TORONTO — Insolvent technology giant Nortel Networks Corp. is bidding farewell to chief executive officer Mike Zafirovski in a sudden departure that comes as the company winds down operations and sells off prized assets.
Mike Zafirovski, 55, a former senior executive of Motorola Corp. who was brought to Nortel in 2005 amid much fanfare and hopes of revitalizing the telecom technology company, is leaving immediately as president and CEO.
Nortel, a global telecom network vendor that was once Canada’s most valuable company, is in the midst of selling off its key assets after seeking bankruptcy protection in Canada and the United States in January.
It said Monday in a separate announcement that second-quarter revenue fell by 25 per cent from the same time last year and its loss more than doubled, to US$274-million.
Zafirovski said he has been talking with other executives for months about leaving the company during the current quarter, when he believed Nortel would be in a natural transition phase.
“In the end, maybe this was a simple decision to come to an elegant conclusion,” he said in an interview.
“The day we certified the financial results for the second quarter… we thought this would be a good time to announce that (my departure) but also show confidence in the people that will remain.”
Nortel’s board will be reduced to three members, down from nine. Among the departing directors is Harry Pearce, who has been Nortel’s chairman and who was instrumental in bringing in Zafirovski.
Originally, Zafirovski said in January that Nortel was aiming to keep its core operations and continue as a smaller technology vendor. However, it has since changed course and is in the process of selling its various business units and assets in a series of transactions.
“We’ve reached a logical departure point,” said Pearce in a release. “Mike made a commitment to see the process through the stabilization of the company, sale of its largest assets and the right plans and people to continue operating our business and serving customers. He has done so.”
Pearce said Zafirovski had made “great progress” on many fronts, including addressing significant accounting and legal issues and shifting Nortel’s focus from older “legacy” products to “growth” investments.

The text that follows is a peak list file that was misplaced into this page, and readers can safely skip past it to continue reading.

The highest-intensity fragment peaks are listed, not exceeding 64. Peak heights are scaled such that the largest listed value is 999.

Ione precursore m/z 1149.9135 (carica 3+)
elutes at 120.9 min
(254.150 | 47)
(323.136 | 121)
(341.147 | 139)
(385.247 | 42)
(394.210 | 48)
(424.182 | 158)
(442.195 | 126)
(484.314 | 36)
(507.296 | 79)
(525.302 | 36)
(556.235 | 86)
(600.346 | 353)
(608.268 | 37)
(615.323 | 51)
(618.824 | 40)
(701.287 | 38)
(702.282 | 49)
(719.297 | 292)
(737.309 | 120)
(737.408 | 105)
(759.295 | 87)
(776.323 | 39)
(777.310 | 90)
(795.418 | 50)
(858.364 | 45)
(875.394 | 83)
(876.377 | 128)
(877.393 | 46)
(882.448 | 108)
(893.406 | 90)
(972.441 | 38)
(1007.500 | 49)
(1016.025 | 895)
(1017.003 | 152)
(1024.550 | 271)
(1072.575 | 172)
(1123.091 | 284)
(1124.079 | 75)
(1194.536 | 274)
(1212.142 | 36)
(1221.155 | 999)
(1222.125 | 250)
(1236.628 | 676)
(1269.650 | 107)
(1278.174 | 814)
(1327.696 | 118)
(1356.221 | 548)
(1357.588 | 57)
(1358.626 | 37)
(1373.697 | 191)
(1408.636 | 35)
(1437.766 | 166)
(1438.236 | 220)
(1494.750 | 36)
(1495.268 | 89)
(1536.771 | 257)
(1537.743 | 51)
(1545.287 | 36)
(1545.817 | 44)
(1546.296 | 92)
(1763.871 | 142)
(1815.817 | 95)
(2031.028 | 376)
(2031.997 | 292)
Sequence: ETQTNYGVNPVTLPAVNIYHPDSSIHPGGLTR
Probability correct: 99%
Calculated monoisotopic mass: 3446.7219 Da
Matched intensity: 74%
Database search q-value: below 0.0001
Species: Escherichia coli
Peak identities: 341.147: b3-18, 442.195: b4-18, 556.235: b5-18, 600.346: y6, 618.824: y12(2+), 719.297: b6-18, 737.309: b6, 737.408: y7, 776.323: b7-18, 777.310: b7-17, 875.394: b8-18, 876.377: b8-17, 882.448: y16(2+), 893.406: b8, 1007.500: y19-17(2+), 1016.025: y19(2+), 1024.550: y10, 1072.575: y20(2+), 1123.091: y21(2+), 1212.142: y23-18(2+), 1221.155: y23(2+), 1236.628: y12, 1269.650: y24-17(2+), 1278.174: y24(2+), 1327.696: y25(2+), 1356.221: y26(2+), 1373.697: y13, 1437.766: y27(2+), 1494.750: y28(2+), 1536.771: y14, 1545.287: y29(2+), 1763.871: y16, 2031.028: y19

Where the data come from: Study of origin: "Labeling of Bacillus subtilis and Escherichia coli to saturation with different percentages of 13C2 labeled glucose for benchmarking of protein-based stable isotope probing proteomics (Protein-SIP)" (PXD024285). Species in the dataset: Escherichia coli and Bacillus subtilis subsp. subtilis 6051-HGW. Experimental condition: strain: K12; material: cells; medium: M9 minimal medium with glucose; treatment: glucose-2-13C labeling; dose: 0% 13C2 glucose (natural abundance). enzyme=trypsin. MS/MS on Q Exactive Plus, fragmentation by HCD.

“It was unfortunate the transformation was derailed by a deteriorating economic climate and the company’s legacy cost structure,” Pearce said.
David Richardson will remain on Nortel’s board and also take the role as Nortel’s new chairman. He also serves as the director and chairman of Air Canada (TSX:AC.B), and its parent, ACE Aviation Holdings (TSX:ACE.B).
Nortel hasn’t named another chief executive officer. Instead it will ask for court-appointed monitor Ernst & Young, which has been working with Nortel since before sought court protection, to be given greater responsibility.
It also says a team of executives, including chief restructuring officer Pavi Binning and chief strategy officer George Riedel, will oversee operations and report to the board of directors and monitor.
Duncan Stewart, director of research and analysis at DSam Consulting and long-time watcher of Nortel, said that he doesn’t see Zafirovski’s departure as either premature or a surprise.
“Zafirovski is an operations guy… and that’s not what Nortel is focusing on right now,” he said.
“He’s not a guy who has an enormous depth of experience at the mergers and acquisitions base. That’s what George Riedel is for.”
Zafirovski said he has received offers from other companies to take a role as chief executive officer, though he didn’t name the interested parties. For now, he said he wants to spend time with his family.
“I will not do anything immediate,” he said.
The outgoing CEO also noted that he won’t be receiving any severance pay as part of his exit package, which makes him the only executive who hasn’t been paid retention fees.
“I’ve put everything into this for the last three and a half years. This has been an effort which I am very proud of, neither results which we wanted,” he said.
“But we came very close this time last year to having the foundation of a great turnaround.”
Also Monday, Nortel reported a US$274-million second quarter loss, worth 55 cents per share, partly on reorganization costs of $130 million. That compared to a loss of $113 million, or 23 cents per share, in the same period ended June 30 last year.
Revenues slid 25 per cent to $1.97 billion.
Nortel is also proposing to have a what it is calling a “principal officer” for its U.S. operations, which are under Chapter 11 bankruptcy protection.
“There is still much work to be done,” said David Richardson, Nortel’s new chairman.
Nortel has been operating under Chapter 11 bankruptcy protection in the United States and Canada’s Companies’ Creditors Arrangement Act since January.
Executives have been working to sell off pieces of the business as part of an auction process.
The first round involved the sale of Nortel’s wireless assets, which it has agreed to sell to Ericsson for $1.13 billion. The deal includes a commitment to employ 800 Canadians from Nortel.
“They’ve made those comments to me… but those commitments to us aren’t nearly as important as the commitments they’ve made publicly and to the Canadian government,” Zafirovski said.
“From all of the companies that I’ve seen to this point in time, in all the business which we looked at, they’ve been the company with the highest level of EQ (emotional quotient). It gives me confidence that they mean what they say.”
The deadline for bids on Nortel’s enterprise business is Sept. 4 while the auction will be held on Sept. 11.